New Annual HIPAA Penalty Tiers
Six months after imposing the largest ever HIPAA fine ($16 million) following a HIPAA data breach, the U.S. Department of Health & Human Services’ Office for Civil Rights (“OCR”) has announced that it is exercising its enforcement discretion to lower maximum annual HIPAA penalties.
Under the 2009 HITECH Act, Congress established four categories of HIPAA violations with increasing levels of culpability. The four tiers are where:
(1) the person did not know (and, by exercising reasonable diligence, would not have known) that the person violated the provision;
(2) the violation was due to reasonable cause, and not willful neglect;
(3) the violation was due to willful neglect that is timely corrected; and
(4) the violation was due to willful neglect that is not timely corrected.
OCR guidance issued last week changed the Department’s historical position that the maximum penalty for violations of an identical HIPAA provision for each of the four types of violations is $1.5 million per year. While OCR retains the $50,000 maximum per-violation penalty across all tiers, its new guidance adopts graduated annual limitations for violations of the same requirement, which lower the annual limitations for all but the most serious violations. Under the Department’s new guidance, “no knowledge” violations may result in an annual penalty of up to $25,000, “reasonable cause” up to $100,000, willful neglect that is corrected up to $250,000, and willful neglect that is not corrected up to $1.5 million.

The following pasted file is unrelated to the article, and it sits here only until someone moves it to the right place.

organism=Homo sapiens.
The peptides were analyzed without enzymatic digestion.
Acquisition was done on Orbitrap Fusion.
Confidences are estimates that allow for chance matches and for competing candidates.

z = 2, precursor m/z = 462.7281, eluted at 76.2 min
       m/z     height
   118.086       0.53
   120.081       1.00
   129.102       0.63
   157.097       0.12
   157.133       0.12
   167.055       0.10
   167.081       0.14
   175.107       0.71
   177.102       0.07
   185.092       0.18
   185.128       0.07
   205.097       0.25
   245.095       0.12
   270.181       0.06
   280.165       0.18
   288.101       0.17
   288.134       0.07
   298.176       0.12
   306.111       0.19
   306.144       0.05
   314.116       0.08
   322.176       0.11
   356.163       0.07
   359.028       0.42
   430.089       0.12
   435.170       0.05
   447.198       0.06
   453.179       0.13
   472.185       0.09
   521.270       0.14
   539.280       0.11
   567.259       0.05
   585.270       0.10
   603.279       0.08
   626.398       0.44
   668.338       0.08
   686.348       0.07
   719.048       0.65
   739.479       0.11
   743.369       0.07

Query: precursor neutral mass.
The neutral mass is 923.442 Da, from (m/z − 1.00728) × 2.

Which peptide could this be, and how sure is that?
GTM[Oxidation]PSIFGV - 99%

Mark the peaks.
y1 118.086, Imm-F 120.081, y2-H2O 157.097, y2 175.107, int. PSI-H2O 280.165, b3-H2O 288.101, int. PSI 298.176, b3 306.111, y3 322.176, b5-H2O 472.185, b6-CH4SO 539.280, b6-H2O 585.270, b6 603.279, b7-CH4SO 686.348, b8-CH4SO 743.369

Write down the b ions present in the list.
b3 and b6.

Guidance on Mobile Apps Chosen by Patients
OCR Frequently Asked Questions (“FAQ”) released earlier this month clarify the circumstances in which covered entities (e.g., healthcare providers) will and will not be held liable for third-party applications’ (“apps’”) uses and disclosures of protected health information (“PHI”). see also Additional HHS Guidance, https://www.hhs.gov/hipaa/for-professionals/special-topics/health-information-technology/index.html
The FAQs clarify that whether a covered entity bears liability for an app’s use or disclosure of PHI depends on whether the app is chosen by the patient, and whether the PHI was provided to an app developed by, or provided by or on behalf of, the covered entity. If the app is chosen by the individual to receive his or her PHI, and the app is not provided by or on behalf of the covered entity, the covered entity is not liable for subsequent use or disclosure of the requested PHI by the app. Conversely, if the app is developed for, or provided by or on behalf of, the covered entity, the covered entity may be liable for disclosures or uses of the ePHI by the app. HHS further explains that, if a provider uses an application programming interface (“API”) to connect to an app designated by a patient, the API must comply with applicable HIPAA requirements. An additional FAQ explains that covered entities generally may not refuse to disclose ePHI to a third-party app of the patient’s choosing and underscores that the HIPAA does not govern how such apps can use information that has been disclosed to them pursuant to patients’ exercise of their rights to access their own PHI.